Mon, 08 Jul - 09:51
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Slow internet? Maybe it's your modem.

When the NBN rolls past your door – and almost ten million households are now able to connect – it opens up a new world of high speed broadband services, at affordable prices.

This is already changing the way Australians live.  Many of us now have big screen internet connected TVs – giving us access to a world of video on demand.  Services like Netflix, Stan and YouTube, along with the on demand video platforms of our free to air television broadcasters, give Australians enormous choice – at modest cost – thanks to the bandwidth NBN provides. Today most Australians take it for granted that you can stream high quality video to your internet connected TV – without for a moment having to worry about how much data you are using. It’s a big change from just a few years ago – when most people got their broadband on ADSL, with an average speed of 8 Mbps.

It is clear Australians value the high speed connectivity the NBN brings.  Just look at how much we are all downloading.  The average customer on the NBN is downloading over 240 gigabytes of data a month.

But for some people, the speed they get in their home is less than the network is actually capable of.  This can happen for several reasons – and one is that their modem is not up to the job.

New research by the Australian Communications and Media Authority (ACMA) shows that wi-fi performance in the home varies significantly depending on what type of modem is being used.

ACMA’s ‘Modem performance testing Outcomes Report’ shows that some modems, particularly those that operate at the 2.4 Ghz Wi-Fi standard, are incapable of supporting the higher data rates currently offered by FTTN NBN services.

What this means is that if you are getting disappointing speeds from the NBN, you should look at whether you have the right modem for the job – or whether it is worth changing your modem.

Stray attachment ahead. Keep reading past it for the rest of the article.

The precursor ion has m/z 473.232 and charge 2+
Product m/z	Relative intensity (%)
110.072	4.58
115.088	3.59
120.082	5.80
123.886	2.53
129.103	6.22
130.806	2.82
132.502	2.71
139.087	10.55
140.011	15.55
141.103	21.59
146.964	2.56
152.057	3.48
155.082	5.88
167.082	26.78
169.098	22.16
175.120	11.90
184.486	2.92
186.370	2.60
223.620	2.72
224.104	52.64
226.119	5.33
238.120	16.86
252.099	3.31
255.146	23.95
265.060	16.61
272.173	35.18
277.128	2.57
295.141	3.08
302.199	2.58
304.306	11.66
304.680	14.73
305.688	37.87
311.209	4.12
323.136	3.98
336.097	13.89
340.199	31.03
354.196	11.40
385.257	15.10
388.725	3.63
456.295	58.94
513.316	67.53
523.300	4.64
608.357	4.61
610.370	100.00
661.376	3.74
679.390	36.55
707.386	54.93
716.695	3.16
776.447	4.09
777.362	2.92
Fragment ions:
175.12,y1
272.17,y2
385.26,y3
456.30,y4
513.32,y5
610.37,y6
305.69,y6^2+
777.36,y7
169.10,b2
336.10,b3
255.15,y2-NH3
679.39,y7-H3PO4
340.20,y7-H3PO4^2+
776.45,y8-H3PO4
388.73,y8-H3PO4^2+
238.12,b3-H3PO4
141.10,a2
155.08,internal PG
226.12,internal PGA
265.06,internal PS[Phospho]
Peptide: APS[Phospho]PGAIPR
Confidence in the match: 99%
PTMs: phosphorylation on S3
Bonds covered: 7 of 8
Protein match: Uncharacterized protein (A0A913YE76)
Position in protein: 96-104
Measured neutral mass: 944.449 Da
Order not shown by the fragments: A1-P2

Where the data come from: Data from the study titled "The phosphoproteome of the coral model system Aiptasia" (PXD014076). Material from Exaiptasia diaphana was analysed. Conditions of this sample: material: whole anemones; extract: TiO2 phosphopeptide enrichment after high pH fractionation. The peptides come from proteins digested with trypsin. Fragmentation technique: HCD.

ACMA also found that obstacles in the signal path of a device, such as walls and structures in the home, can have serious impacts on a consumer’s wi-fi experience. This means that consumers may be able to improve the performance of their devices by moving the modem – or by changing the locations within the house where they use wi-fi enabled devices.

Interestingly, the ACMA found that more expensive devices did not necessarily perform better than more modestly priced devices.

As the Minister responsible for the NBN, I hear from many Australians about the broadband speeds they are experiencing when connected to the NBN. This research highlights that for some consumers who are not getting the speeds they hoped for, the fix could be as simple as getting a new modem.

If you’re interested in tips and tricks on how to get the most out of your NBN connection, NBN Co has published a guide on their website, which can be accessed here: https://www.nbnco.com.au/residential/learn/optimisation

And if you want more detail on the modem testing work, you can read the ACMA report here.